It’s not going out on a limb to say that at eventually, mom or dad will resort to the “time out” rule when their little one is behaving badly. And that’s a good thing.
Time-outs can be very effective in helping children learn how to change their behavior as long as they are not overused and handled correctly.
What is a time-out? Basically, a time-out is when a child is separated from others for behavior that is unacceptable such as throwing a full-out tantrum, continuingly refusing to obey a command, or biting, hitting or kicking someone.
When used correctly, a time out can teach a child how to modify his or her behavior in a more acceptable way. However, problems can arise when parents don’t know how or when to use time outs effectively.
Time outs should be used as positive and consistent discipline, not as a form of punishment. Time outs separate a child from positive feedback when they are intentionally acting up. It gives them the space and time to settle down and associate the behavior with the consequence.
A time out should consist of a designated place in the home where the child is safe and can be seen. The place should be quiet and away from the activity that caused or included the behavior. Many parents have a stool, chair or step on standby for time outs. The area needs to be boring and not have “reward” objects such as TVs, toys, or computers present.
How long should time outs last? Many follow conventional wisdom that when a child demonstrates unacceptable behavior, he or she should be separated from the activity for a number of minutes equal to his or her age.
Time outs should be used to help a child calm down and think about the behavior that got them there.
The American Academy of Pediatrics (AAP) says it's okay to give children as young as 1 a time-out – but it's best only as a last resort. Until he's a little older, your child may not have the self-control and reasoning skills to make a traditional time-out effective. Instead, think of a time-out as the "quiet time" your toddler needs to calm down and get his or her emotions under control. It’s also a time when parents can get their own emotions under control as well.
If you’re child is capable of understanding that certain behaviors are not going to be tolerated, and yet they are right in the middle of acting out one of those behaviors, that’s when a time out should be implemented.
You want your child to associate the behavior with the consequence. Calmly tell your child in no more than 10 words why they are in time out. As soon as he or she calms down, reward them with positive attention.
Children whine, cry and sulk – those are not reasons to put them in time out. Time outs are for intentional behavior such as biting or continuing to break rules.
What's helpful about a time-out is that it can defuse and redirect an escalating situation in an unemotional way. It lets you teach your child without setting a negative example, the way yelling or hitting does.
Parents tend to over explain a situation to a child, that’s why it’s important to keep the wording simple and direct. Over-talking the problem also tends to make the parent more agitated when the behavior doesn’t change. Being calm when putting your child in time out not only de-escalates the situation but also helps your child relax and think about their behavior. If you’re screaming and jerking your child to the time out area, they are more likely to be frightened and / or defiant than contemplative.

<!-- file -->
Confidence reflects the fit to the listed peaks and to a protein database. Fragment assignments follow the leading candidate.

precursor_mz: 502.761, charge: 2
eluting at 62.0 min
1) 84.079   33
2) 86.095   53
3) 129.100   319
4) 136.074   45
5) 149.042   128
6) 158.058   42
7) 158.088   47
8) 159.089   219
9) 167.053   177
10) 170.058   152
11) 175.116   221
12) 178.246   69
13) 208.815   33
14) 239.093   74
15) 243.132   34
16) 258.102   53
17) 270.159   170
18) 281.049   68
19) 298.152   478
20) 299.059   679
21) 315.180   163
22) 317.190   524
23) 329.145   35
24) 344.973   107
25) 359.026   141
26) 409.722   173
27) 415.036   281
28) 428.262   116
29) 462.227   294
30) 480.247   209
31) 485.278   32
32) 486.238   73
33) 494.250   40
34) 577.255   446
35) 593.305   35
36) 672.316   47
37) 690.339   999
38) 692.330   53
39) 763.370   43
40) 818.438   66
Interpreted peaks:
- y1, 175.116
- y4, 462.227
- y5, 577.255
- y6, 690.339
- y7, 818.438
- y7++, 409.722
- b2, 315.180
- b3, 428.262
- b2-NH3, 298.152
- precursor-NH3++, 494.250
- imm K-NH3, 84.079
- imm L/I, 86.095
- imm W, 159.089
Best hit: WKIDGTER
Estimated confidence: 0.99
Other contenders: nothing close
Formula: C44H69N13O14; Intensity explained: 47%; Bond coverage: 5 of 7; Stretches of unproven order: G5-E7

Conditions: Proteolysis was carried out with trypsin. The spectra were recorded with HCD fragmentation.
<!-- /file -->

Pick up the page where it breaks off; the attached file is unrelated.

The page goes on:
When the time-out is over, give your child a hug. A sign of affection demonstrates that he or she is still worthy of your love even though the behavior is unacceptable.
What if your child won’t stay in the time out zone? Toddlers are going to give you a challenge- that’s their nature. Power struggles can easily get out of hand. Until your toddler can appreciate the need to follow rules, limit the use of time-outs. Otherwise he or she won't understand why she's being corrected, and you may get frustrated and abandon the strategy prematurely.
You might actually consider “practicing” time outs with your child. Say your little one is revved up and on the edge of losing it- this might be a good time to grab a favorite book and sit down together. This is more like a “time-in” that associates positive attention to calming down before the behavior gets out of control.
When your child can follow simple directions and has a slightly longer attention span, they’re ready for a more traditional time-out. Between ages 2 and 3, you'll probably notice that he or she is better able to understand cause and effect.
But don't spring the tactic on them in a burst of frustration – a time-out works best if it's explained ahead of time. Use simple terms: "When you get too wild or act in a way that Mommy and Daddy don't think is a good idea, I will call, 'Time-out.' That means you will sit in this chair for a little while until you can calm yourself down."
Some parents find it useful to act this out or to use a doll or teddy bear to demonstrate taking a time-out.
Time outs are not miracle cures for unacceptable childhood behaviors. They are one tool parents can use to help educate their children about cause and effect. Parenting is a balancing act between positive reinforcement and consistent discipline.
When a child is very young, redirecting their attention to something more appropriate or fun may be the best approach. The key is to always keep your expectations realistic.
Sources: Paula Spencer, http://www.babycenter.com/0_time-outs-how-to-make-them-work-12-to-24-mo_12252.bc?page=1